• Clinicians should adopt a person-centred approach when providing women with contraceptive counselling

  • Clinicians who are giving advice to women about contraception after childbirth should ensure that this information is timely, up to date, and accurate 

  • Comprehensive, unbiased, and accurate information on contraceptive methods postpartum should be made available in different languages and in a range of formats, including audio–visual

  • Contraceptive counselling should be made available to women in the antenatal period to enable them to choose the method they wish to use after childbirth

  • Any contraceptive counselling (general or specialist) needs to be given in conjunction with easy access to contraception in the immediate postpartum period.

When can contraception after childbirth be initiated? 

  • The choice of contraceptive method should be initiated by 21 days after childbirth 

  • A woman’s chosen method of contraception can be initiated immediately after childbirth if desired and she is medically eligible

  • Women should be advised that IUC and IMP can be inserted immediately after delivery

  • Clinicians should be aware that insertion of IMP soon after childbirth is convenient and highly acceptable to women. This has been associated with high continuation rates and a reduced risk of unintended pregnancy

  • Clinicians should be aware that insertion of IUC at the time of either vaginal or caesarean delivery is convenient and highly acceptable to women. This has been associated with high continuation rates and a reduced risk of unintended pregnancy.

How long should a woman wait before trying to conceive again? 

  • Women should be advised that an IPI of less than 12 months between childbirth and conceiving again is associated with an increased risk of preterm birth, low birthweight, and small for gestational age babies.

Who should provide contraception to women after childbirth?

  • Appropriately trained clinicians, including SRH doctors and nurses, obstetricians, midwives, nurses, GPs, and health visitors, should be able to provide women with contraception after childbirth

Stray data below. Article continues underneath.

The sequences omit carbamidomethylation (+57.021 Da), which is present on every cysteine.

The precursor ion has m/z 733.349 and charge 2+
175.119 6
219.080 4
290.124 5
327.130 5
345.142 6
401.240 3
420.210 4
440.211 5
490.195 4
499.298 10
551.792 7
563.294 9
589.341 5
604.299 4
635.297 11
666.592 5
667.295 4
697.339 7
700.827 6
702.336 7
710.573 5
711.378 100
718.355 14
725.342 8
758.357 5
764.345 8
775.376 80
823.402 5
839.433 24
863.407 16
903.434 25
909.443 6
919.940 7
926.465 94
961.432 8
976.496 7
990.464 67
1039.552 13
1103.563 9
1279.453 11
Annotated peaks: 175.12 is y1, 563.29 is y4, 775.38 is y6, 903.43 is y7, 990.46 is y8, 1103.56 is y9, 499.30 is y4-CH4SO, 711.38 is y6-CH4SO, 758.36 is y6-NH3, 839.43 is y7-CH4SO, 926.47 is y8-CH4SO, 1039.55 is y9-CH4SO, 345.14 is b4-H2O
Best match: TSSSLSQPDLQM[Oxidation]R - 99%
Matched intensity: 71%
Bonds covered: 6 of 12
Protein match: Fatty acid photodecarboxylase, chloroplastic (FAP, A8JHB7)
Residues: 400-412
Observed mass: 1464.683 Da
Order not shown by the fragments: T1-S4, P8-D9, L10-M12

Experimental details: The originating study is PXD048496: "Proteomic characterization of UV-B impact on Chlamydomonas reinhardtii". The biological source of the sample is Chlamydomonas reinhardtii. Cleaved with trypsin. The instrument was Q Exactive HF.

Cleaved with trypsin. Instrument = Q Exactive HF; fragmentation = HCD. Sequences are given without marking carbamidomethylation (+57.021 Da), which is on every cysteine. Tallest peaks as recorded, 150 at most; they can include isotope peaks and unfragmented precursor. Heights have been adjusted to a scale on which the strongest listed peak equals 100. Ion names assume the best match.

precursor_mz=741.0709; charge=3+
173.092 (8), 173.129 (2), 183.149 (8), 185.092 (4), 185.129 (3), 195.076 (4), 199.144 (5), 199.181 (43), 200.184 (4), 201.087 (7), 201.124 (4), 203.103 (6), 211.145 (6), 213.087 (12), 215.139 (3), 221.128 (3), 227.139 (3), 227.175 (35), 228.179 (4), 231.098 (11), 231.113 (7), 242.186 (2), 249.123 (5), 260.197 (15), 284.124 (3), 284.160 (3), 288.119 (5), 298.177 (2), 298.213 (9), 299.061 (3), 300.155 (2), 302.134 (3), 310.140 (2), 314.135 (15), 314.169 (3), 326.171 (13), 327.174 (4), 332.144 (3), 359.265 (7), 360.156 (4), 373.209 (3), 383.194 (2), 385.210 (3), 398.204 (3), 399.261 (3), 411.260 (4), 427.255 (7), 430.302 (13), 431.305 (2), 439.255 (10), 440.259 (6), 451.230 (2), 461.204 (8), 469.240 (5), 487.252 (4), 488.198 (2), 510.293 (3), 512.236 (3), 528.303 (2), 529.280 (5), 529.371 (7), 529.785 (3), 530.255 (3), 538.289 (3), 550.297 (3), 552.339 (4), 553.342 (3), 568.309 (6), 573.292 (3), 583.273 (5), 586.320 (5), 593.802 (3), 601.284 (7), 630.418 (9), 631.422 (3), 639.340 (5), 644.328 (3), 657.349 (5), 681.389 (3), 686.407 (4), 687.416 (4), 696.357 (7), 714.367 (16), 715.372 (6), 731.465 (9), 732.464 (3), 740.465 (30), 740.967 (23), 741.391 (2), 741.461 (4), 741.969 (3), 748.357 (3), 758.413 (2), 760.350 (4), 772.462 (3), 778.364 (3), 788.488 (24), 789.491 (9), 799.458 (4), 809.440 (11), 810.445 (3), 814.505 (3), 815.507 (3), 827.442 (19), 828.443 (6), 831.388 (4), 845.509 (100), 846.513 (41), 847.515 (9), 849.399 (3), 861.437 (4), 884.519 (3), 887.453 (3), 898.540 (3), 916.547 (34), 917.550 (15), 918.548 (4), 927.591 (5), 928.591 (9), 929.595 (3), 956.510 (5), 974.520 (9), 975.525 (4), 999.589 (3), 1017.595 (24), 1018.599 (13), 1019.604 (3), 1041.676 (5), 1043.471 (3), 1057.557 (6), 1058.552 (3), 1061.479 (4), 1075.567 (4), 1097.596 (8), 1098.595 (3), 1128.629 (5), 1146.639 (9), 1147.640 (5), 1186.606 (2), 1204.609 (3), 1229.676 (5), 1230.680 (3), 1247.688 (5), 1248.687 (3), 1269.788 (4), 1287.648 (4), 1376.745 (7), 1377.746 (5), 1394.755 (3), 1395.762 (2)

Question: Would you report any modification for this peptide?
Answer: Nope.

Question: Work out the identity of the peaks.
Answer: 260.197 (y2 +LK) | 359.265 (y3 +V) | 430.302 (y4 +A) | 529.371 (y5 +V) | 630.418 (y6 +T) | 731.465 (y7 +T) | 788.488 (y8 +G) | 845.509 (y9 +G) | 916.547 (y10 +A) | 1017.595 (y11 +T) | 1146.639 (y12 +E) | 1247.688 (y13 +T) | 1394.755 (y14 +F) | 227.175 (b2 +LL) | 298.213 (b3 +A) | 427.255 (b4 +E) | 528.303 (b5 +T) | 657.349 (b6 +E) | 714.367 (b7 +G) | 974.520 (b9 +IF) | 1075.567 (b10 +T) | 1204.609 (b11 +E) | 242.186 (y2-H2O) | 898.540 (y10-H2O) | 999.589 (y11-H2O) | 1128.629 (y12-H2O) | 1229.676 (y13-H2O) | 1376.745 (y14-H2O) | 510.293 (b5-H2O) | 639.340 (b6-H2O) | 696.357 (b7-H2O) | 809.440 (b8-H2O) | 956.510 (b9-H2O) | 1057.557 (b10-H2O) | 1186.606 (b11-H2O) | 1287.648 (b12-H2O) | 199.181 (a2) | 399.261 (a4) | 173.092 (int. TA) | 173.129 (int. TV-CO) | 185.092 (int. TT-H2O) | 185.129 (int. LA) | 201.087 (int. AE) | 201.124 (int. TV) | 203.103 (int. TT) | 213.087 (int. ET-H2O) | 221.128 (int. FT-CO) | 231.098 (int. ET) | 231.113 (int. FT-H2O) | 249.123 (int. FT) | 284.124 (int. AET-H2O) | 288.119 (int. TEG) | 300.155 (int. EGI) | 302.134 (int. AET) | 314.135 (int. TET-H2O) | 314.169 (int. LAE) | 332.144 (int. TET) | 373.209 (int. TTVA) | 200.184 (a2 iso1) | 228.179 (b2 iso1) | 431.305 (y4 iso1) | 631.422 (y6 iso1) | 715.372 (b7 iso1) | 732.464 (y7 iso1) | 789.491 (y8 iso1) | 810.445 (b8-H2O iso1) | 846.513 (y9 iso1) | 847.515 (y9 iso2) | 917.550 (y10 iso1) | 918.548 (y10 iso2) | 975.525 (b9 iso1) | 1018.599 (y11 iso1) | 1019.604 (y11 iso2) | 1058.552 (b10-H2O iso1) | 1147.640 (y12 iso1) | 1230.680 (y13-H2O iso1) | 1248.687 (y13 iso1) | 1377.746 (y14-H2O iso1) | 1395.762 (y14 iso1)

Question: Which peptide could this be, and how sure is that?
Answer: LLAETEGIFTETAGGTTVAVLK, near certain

• Maternity services should be able to provide IUC and progestogen-only methods, including IMP, injectable (progestogen-only injectable [POI]), or pill (progestogen-only pill [POP]), to women before they are discharged from the service after childbirth

  • Maternity services should ensure that there are sufficient numbers of staff able to provide IUC or IMP, so that women who choose these methods and are medically eligible can initiate them immediately after childbirth

  • Women who are unable to be provided with their chosen method of contraception should be informed about services where their chosen method can be accessed. A temporary (bridging) method should be offered until the chosen method can be initiated

  • Maternity services should have agreed pathways of care to local specialist contraceptive services (for example, community SRH services) for women with complex medical conditions or needs who may require specialist contraceptive advice

  • Maternity services should have agreed pathways of care to local services for women who may require additional non-medical care and support.

  • Clinicians should clearly document the discussion and provision of contraception after childbirth. Valid consent must be obtained before providing women with their chosen method.

Medical eligibility

Which methods of contraception are safe to use after childbirth? 

  • Women should be advised that although contraception is not required in the first 21 days after childbirth, most methods can be safely initiated immediately, with the exception of combined hormonal contraception (CHC).

Can women who develop medical problems during pregnancy safely use contraception after childbirth?

  • Clinicians should discuss with the woman any personal characteristics or existing medical conditions, including those that have developed during pregnancy, which may affect her medical eligibility for contraceptive use.

Is emergency contraception safe to use after childbirth?

  • Emergency contraception (EC) is indicated for women who have had unprotected sexual intercourse from 21 days after childbirth, but is not required before this

  • Oral EC levonorgestrel 1.5 mg (LNG–EC) and ulipristal acetate 30 mg (UPA–EC) are safe to use from 21 days after childbirth. The copper intrauterine device is safe to use for EC from 28 days after childbirth

  • Women who breastfeed should be informed that available limited evidence indicates that LNG–EC has no adverse effects on breastfeeding or on their infants

  • Women who breastfeed should be advised not to breastfeed and to express and discard milk for a week after they have taken UPA–EC.

Is additional contraception required after initiation of a method after childbirth?